What does Matthew 5:45 mean?
ESV: so that you may be sons of your Father who is in heaven. For he makes his sun rise on the evil and on the good, and sends rain on the just and on the unjust.
NIV: that you may be children of your Father in heaven. He causes his sun to rise on the evil and the good, and sends rain on the righteous and the unrighteous.
NASB: so that you may prove yourselves to be sons of your Father who is in heaven; for He causes His sun to rise on the evil and the good, and sends rain on the righteous and the unrighteous.
CSB: so that you may be children of your Father in heaven. For he causes his sun to rise on the evil and the good, and sends rain on the righteous and the unrighteous.
NLT: In that way, you will be acting as true children of your Father in heaven. For he gives his sunlight to both the evil and the good, and he sends rain on the just and the unjust alike.
KJV: That ye may be the children of your Father which is in heaven: for he maketh his sun to rise on the evil and on the good, and sendeth rain on the just and on the unjust.
God loves everyone in the world, both the good people and those who are evil. How do we know that? Jesus offers one bit of evidence: God causes the sun to shine and the rain to fall on everyone, no matter who they are or what they are guilty of. God is the provider, and He provides good in this way and countless other ways to all people.
Jesus has commanded His disciples to love their enemies and to pray for those who persecute them (Matthew 5:43–44). Now He gives one reason for doing so: this is to imitate God the Father, as earthly sons imitate their fathers. Jesus describes imitating the Father as a way to become one of His Sons.
Theologians refer to God's goodness to everyone, no matter who they are, as "common grace." Jesus has described His disciples as the "light of the world" (Matthew 5:14–16). God is the source of the light in His people. Born-again believers are the tools with which He distributes His light into the spiritual darkness of the world. One of the ways God shows His light through us is when believers love their enemies the way God loves them.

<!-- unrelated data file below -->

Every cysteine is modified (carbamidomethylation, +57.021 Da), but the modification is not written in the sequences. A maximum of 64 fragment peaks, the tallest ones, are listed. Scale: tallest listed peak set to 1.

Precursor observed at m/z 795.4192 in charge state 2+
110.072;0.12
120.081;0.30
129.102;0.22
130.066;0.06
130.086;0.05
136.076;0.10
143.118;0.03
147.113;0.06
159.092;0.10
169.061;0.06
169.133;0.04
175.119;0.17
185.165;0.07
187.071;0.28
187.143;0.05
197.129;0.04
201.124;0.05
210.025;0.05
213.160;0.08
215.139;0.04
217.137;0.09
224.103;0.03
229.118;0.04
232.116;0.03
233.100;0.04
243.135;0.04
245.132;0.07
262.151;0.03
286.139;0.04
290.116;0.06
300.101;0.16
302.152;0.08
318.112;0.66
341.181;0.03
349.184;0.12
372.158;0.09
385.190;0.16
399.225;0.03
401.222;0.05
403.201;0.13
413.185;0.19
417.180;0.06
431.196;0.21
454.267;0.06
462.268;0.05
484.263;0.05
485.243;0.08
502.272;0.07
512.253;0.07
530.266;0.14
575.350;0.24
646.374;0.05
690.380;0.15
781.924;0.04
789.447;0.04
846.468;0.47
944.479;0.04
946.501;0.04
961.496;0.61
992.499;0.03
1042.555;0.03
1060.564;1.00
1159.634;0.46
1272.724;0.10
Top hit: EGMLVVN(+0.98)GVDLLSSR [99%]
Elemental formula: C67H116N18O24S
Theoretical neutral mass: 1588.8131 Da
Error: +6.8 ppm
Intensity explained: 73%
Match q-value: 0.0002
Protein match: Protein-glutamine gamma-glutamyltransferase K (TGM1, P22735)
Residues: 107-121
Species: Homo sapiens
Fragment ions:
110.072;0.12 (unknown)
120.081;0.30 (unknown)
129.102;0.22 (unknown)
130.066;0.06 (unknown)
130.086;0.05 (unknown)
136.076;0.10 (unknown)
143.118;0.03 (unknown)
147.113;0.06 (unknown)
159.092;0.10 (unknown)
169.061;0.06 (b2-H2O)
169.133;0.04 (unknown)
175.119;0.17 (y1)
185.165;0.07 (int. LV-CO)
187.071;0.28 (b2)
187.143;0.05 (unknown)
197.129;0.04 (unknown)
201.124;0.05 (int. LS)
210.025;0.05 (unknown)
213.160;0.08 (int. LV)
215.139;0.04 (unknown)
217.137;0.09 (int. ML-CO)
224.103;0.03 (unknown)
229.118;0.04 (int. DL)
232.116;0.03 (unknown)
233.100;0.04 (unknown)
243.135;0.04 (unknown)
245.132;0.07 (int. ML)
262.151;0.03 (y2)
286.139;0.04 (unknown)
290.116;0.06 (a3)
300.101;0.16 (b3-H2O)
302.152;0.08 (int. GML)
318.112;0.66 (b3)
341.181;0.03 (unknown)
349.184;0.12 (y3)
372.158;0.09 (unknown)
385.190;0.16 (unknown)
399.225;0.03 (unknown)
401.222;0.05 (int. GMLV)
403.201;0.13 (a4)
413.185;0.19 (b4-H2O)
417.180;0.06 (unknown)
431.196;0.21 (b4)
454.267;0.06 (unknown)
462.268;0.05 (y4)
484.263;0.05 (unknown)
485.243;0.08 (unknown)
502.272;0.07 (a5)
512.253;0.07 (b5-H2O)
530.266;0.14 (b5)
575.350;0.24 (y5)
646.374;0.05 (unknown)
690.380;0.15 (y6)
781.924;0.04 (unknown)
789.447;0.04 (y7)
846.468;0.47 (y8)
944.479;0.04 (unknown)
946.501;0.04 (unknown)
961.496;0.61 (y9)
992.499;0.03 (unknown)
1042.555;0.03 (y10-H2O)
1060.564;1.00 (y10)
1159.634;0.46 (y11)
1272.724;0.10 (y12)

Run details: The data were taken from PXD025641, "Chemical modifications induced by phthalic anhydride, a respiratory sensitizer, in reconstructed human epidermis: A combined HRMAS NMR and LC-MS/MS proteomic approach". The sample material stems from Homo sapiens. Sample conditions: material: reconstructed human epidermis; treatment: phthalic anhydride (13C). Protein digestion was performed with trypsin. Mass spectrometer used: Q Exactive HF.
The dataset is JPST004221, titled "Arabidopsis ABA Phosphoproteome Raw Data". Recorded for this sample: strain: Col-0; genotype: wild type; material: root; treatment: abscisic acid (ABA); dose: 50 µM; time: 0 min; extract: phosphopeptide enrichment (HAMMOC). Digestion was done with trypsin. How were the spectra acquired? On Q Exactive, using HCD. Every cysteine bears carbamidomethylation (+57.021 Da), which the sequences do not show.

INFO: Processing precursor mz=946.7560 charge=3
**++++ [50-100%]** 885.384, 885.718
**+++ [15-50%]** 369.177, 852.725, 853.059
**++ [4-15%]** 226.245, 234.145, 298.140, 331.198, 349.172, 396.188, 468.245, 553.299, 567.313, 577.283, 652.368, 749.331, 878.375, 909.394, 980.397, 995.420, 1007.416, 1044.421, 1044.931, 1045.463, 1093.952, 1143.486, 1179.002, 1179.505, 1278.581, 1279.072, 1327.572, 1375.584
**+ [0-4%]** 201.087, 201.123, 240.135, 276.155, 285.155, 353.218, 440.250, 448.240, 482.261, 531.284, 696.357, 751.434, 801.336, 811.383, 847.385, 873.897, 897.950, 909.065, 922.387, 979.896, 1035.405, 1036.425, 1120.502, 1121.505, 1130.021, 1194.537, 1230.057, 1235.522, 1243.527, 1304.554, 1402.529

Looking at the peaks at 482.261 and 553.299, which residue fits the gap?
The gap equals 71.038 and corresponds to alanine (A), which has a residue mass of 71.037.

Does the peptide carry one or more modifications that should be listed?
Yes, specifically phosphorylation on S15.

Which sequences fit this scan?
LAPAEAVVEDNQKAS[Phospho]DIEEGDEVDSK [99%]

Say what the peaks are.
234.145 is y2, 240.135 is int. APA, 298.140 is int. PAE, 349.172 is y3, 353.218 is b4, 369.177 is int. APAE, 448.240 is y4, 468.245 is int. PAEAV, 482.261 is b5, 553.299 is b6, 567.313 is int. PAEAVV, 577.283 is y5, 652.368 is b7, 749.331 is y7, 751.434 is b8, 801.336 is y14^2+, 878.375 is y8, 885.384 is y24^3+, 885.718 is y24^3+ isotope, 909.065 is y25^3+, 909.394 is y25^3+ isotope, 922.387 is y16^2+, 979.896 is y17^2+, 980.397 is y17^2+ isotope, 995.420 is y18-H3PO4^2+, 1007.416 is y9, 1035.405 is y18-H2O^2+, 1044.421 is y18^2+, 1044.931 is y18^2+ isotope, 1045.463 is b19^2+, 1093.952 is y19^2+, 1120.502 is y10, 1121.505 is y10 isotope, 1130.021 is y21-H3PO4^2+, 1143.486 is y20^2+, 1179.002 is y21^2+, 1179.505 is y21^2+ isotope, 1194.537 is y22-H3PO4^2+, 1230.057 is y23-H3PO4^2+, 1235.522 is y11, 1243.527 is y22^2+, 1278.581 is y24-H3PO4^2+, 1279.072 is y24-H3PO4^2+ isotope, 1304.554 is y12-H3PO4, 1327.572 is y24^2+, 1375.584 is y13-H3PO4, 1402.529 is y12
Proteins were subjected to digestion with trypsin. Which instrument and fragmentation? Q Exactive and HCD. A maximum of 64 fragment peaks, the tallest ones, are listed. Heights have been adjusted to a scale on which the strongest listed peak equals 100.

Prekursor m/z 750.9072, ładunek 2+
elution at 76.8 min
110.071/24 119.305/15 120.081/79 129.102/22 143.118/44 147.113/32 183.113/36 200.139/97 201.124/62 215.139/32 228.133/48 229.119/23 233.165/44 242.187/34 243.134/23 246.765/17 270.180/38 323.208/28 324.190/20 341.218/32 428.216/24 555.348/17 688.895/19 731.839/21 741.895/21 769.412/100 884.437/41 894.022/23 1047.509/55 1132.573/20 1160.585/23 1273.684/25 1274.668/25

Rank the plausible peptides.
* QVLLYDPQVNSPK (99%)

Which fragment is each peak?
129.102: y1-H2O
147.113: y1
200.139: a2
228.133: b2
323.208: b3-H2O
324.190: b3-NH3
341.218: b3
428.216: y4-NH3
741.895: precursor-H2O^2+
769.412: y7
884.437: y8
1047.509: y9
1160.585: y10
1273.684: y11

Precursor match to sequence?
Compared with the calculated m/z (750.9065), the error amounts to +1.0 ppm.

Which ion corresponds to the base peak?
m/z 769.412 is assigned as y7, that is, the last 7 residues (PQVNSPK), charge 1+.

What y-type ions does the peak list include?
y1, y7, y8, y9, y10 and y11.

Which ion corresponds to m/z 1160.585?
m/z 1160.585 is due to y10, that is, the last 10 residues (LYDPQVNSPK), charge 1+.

The big picture in this is that nobody is beyond God's redemption by grace through faith in Christ. Believers attract people to faith in Christ when they give good in exchange for evil, and when they pray for those who bring them pain.
Matthew 5:43–48 continues Jesus' teaching on love and humility, a part of the Sermon on the Mount. After commanding believers not to seek revenge in the face of insults, Jesus expands the idea of love to include one's enemies. Human beings naturally struggle with the idea of passively accepting persecution. We naturally recoil at the idea of expressing active love—in our deeds, not necessarily in our emotions—for those who hate and attack us. However, loving those who love you is easy; God's standards are higher.
The Sermon on the Mount contains some of Jesus' most challenging teaching. It begins with the unlikely blessings of the Beatitudes. Jesus' disciples must do good works in order to be a powerful influence: as the salt of the earth and light of the world. The superficial righteousness of the Pharisees is not good enough to earn heaven. Sins of the heart, such as angry insults and intentional lust, are worthy of hell just as much as adultery and murder. Easy divorce and deceptive oaths are forbidden. Believers should not seek revenge. Instead, God intends us to love our enemies and pray for our persecutors. In short, we should strive to be perfect, as God is perfect.
Matthew 5 follows Matthew's description of the enormous crowds that were following Jesus (Matthew 4:25). One day, Jesus sits down on a hill to teach them, in an address we now call the Sermon on the Mount. He describes as blessed those who are poor in spirit, who mourn, and who are persecuted. Christ also explains how God's standards of righteousness go far beyond behaviors and speech; they also include our thoughts and attitudes. Meeting God's standards means perfection. Chapter 6 continues this sermon, with more examples of Jesus clarifying God's intent for godly living.
The Gospel of Matthew clearly shows the influence of its writer's background, and his effort to reach a specific audience. Matthew was one of Jesus' twelve disciples, a Jewish man, and a former tax collector. This profession would have required literacy, and Matthew may have transcribed some of Jesus' words as they were spoken. This book is filled with references to the Old Testament, demonstrating to Israel that Jesus is the Promised One. Matthew also includes many references to coins, likely due to his former profession. Matthew records extensive accounts of Jesus' teaching, more than the other three Gospels.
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